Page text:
The "Guys and Dolls" that's playing here through Dec. 16 is a very bright, very broad cartoon version of the classic Broadway musical. It's pitched at a high noise level and played at a frantic pace, its jokes delivered with such mugging and screeching that you can almost see the dialogue pop out in comic strip balloons.

The show has always been a comic fantasy, peppered with the jokes in librettist Abe Burrows' sharp adaptation of Damon Runyon's short story. In this edition, however, the comedy is carried across with an indiscriminate, ear-splitting crescendo.

The scenery (by Norbert Kolb), the lighting (by Michael Gilliam) and the costumes (by Paul Tazewell) are the best things about the touring production. They're freshly imagined and witty, zipping the show along and keeping the characters colorful.

Frank Loesser's rousing score, containing such show-tune gems as the comical "Adelaide's Lament" and the romantic "I've Never Been in Love Before," are socked over with gung-ho verve and a lot of strenuous dancing (in choreography by Ken Roberson).

Director Charles Randolph-Wright's staging, on view at the Ford Center for the Performing Arts, Oriental Theatre, can hardly wait to get things hustling and bustling.

Maurice Hines, as a dapper Nathan Detroit, proprietor of the oldest established permanent floating crap game in New York, whirls down to the front of the stage while the overture is still playing, and from then on, the cast rips through the scenes at a breakneck pace. This speed has its advantages, since there's not much more than surface flash in the performances.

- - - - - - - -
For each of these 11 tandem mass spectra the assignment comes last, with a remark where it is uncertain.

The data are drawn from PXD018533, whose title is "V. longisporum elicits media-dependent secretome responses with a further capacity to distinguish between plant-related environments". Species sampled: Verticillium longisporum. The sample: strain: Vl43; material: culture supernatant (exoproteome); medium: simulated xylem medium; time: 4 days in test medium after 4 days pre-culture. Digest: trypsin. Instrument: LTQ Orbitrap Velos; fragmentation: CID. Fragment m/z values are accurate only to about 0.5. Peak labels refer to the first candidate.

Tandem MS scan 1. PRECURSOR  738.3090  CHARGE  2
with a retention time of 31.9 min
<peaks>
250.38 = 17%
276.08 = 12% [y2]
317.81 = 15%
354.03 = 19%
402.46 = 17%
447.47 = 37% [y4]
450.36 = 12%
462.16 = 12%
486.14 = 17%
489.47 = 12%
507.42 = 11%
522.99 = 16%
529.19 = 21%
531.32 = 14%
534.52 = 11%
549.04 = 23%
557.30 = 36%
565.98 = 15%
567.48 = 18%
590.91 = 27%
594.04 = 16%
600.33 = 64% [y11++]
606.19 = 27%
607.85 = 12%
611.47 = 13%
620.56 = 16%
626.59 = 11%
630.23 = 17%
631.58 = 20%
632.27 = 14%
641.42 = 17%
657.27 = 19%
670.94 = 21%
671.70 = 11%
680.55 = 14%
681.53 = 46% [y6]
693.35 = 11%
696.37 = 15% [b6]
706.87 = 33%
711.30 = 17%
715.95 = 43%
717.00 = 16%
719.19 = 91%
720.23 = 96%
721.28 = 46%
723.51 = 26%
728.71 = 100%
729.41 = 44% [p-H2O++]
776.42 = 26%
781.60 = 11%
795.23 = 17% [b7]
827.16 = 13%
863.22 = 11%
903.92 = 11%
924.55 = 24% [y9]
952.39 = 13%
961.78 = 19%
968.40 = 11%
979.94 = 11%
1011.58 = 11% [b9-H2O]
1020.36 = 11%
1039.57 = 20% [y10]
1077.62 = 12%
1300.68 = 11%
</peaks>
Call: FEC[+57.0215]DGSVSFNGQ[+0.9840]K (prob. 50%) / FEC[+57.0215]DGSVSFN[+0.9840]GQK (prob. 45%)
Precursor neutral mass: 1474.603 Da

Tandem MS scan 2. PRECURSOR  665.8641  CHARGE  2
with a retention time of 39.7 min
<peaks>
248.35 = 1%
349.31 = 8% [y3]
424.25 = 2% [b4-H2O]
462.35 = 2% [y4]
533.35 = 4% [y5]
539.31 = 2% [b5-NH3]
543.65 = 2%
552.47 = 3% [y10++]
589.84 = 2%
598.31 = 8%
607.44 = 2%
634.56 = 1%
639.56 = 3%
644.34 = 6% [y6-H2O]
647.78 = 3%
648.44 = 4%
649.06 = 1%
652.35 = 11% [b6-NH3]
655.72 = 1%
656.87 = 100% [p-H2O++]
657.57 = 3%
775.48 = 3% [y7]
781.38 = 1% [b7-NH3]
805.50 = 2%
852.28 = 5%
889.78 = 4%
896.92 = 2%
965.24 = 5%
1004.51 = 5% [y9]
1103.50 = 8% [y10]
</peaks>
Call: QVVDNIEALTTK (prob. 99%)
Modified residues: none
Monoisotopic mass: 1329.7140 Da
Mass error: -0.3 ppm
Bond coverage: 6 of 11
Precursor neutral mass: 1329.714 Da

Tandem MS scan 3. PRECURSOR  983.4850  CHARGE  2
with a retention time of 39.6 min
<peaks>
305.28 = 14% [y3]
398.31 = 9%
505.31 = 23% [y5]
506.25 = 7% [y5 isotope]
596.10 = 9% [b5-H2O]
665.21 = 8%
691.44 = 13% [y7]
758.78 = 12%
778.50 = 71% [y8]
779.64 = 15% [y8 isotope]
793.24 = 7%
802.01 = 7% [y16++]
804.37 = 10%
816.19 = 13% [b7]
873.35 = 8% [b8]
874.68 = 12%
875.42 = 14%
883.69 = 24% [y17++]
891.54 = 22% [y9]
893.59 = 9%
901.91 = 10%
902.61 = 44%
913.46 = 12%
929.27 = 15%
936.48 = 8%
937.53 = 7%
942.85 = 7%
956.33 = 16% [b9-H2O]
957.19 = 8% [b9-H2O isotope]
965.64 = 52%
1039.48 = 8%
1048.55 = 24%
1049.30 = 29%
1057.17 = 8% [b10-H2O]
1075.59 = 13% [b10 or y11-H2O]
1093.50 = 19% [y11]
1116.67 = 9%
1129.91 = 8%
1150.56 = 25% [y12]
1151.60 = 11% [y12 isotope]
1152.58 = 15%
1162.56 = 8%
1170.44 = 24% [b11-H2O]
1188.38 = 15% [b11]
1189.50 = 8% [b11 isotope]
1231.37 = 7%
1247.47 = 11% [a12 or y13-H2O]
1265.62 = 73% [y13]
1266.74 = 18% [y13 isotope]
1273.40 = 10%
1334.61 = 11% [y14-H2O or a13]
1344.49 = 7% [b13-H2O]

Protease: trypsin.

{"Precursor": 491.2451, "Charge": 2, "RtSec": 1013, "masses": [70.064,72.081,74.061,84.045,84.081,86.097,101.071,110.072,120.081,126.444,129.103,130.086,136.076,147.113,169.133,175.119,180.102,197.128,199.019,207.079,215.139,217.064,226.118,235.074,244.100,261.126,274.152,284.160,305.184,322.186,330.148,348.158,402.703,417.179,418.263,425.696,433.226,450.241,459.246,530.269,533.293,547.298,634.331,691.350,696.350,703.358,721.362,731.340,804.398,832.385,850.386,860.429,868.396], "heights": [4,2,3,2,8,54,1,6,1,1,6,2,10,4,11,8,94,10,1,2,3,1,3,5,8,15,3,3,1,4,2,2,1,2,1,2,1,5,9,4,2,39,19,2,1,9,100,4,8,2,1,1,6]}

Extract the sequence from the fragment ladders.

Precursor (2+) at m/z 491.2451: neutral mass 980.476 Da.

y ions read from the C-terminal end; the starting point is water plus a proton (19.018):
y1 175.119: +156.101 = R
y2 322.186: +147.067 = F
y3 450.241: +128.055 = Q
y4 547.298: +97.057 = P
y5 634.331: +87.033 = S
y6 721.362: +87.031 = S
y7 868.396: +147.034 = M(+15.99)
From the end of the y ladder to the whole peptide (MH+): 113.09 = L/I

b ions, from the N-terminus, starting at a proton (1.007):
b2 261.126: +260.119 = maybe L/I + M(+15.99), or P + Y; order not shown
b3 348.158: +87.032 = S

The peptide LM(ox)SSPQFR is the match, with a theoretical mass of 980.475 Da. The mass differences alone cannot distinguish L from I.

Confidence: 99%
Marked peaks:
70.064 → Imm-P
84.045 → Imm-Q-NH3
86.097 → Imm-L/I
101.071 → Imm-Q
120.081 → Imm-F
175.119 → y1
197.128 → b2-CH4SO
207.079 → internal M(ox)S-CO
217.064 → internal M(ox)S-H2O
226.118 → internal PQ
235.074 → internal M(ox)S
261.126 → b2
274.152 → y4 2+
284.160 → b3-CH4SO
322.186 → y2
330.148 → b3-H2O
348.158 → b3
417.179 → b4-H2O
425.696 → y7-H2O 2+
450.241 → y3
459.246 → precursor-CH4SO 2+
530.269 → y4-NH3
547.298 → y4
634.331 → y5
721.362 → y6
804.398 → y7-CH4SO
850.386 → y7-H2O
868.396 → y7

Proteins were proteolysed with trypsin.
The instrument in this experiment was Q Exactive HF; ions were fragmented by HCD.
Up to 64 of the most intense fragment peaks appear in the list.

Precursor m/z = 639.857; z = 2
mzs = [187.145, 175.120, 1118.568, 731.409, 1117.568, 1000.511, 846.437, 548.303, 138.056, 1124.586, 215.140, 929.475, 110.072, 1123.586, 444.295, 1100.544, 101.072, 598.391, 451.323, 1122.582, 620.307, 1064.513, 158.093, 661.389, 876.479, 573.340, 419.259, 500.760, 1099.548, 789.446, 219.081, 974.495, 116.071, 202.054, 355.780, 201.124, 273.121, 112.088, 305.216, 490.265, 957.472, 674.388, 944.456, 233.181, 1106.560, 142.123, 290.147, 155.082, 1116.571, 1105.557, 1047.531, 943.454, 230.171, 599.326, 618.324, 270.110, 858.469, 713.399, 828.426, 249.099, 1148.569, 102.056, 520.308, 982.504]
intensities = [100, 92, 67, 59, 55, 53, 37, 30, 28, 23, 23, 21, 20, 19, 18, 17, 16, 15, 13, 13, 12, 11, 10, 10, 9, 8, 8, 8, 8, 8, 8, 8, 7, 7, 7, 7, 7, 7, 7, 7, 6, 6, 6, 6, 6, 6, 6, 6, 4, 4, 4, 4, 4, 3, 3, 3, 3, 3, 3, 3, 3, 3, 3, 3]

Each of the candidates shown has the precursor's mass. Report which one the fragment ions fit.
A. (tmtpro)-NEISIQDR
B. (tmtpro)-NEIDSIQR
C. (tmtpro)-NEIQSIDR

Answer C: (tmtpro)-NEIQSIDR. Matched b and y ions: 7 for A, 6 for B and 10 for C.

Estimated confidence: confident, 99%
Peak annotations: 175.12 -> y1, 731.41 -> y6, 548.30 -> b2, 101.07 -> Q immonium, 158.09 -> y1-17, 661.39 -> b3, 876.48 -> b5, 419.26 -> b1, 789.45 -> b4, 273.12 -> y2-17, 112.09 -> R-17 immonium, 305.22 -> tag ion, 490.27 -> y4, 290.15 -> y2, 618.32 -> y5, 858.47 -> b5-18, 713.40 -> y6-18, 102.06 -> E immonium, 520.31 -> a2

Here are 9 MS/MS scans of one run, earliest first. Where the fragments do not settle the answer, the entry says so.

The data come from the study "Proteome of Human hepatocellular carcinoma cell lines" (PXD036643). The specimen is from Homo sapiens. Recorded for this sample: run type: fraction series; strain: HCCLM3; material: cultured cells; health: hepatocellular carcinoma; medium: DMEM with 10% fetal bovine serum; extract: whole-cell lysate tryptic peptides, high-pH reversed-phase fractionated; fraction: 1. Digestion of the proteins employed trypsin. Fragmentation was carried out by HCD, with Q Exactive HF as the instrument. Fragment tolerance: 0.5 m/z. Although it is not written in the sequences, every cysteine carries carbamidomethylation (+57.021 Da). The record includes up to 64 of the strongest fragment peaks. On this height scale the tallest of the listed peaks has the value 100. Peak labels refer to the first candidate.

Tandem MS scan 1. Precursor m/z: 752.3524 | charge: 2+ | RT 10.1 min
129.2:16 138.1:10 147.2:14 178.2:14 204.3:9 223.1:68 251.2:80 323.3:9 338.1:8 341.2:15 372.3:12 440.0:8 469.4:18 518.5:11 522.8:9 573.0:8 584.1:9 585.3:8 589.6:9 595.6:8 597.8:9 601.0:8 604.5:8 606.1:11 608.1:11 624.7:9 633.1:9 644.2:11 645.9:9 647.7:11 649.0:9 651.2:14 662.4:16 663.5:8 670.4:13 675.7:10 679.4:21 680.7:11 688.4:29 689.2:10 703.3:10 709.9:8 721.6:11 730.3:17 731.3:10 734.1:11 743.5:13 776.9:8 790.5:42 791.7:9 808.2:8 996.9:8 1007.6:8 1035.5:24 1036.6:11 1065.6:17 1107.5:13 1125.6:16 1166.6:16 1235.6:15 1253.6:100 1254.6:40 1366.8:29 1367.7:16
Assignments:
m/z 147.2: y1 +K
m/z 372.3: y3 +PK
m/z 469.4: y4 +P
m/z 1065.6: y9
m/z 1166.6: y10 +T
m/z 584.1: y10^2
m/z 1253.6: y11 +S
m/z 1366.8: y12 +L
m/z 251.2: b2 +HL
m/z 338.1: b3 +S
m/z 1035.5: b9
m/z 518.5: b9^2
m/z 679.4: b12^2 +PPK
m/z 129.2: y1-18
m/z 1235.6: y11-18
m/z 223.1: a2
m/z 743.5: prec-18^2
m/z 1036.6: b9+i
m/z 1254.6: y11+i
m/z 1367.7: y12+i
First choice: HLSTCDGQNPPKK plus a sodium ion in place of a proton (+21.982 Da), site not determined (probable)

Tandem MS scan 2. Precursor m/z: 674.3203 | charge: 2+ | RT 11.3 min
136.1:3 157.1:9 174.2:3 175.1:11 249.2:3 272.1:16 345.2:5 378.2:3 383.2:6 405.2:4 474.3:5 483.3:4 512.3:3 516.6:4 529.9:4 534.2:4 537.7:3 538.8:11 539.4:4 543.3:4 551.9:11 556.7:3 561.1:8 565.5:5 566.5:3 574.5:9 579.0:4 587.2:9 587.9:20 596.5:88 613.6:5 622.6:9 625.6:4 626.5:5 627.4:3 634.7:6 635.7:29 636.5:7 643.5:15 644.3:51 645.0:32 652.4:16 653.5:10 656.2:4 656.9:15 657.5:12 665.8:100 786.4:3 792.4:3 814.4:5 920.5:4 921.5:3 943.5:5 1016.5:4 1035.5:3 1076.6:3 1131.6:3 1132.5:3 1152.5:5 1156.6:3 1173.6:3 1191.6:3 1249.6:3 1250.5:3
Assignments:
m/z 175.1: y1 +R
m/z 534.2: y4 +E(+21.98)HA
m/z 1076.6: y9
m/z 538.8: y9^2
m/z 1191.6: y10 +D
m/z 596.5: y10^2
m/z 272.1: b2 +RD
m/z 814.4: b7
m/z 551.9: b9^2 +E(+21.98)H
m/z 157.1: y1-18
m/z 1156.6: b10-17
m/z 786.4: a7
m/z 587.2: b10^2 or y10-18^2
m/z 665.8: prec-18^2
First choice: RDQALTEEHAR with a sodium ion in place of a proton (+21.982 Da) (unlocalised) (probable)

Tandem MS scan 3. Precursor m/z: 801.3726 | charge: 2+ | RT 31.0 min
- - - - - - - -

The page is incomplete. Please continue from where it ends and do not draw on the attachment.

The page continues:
Hines, with a hoofer's spin and a magician's gestures, leads the parade of lovable lowlifes and wise guys, while Alexandra Foucard, with a pin-up figure and leather-lung vocalizing, portrays, with manic screeching, his long-suffering doll, the showgirl Miss Adelaide.

For respite from these broad antics, there are Diane Sutherland as the demure mission preacher, Miss Sarah Brown, and Brian Sutherland (her offstage husband and possessor of a fine voice) as Sky Masterson, the carefree gambler whom she finally brings into the fold.

Clent Bowers is NicelyNicely Johnson, the jolly round fellow who gets to lead the guys and their dolls in singing the climactic anthem "Sit Down, You're Rockin' the Boat." And Paul Depasquale, as the snoopy Police Lt. Brannigan, wins the prize for the most annoyingly overplayed performance in this very overplayed production.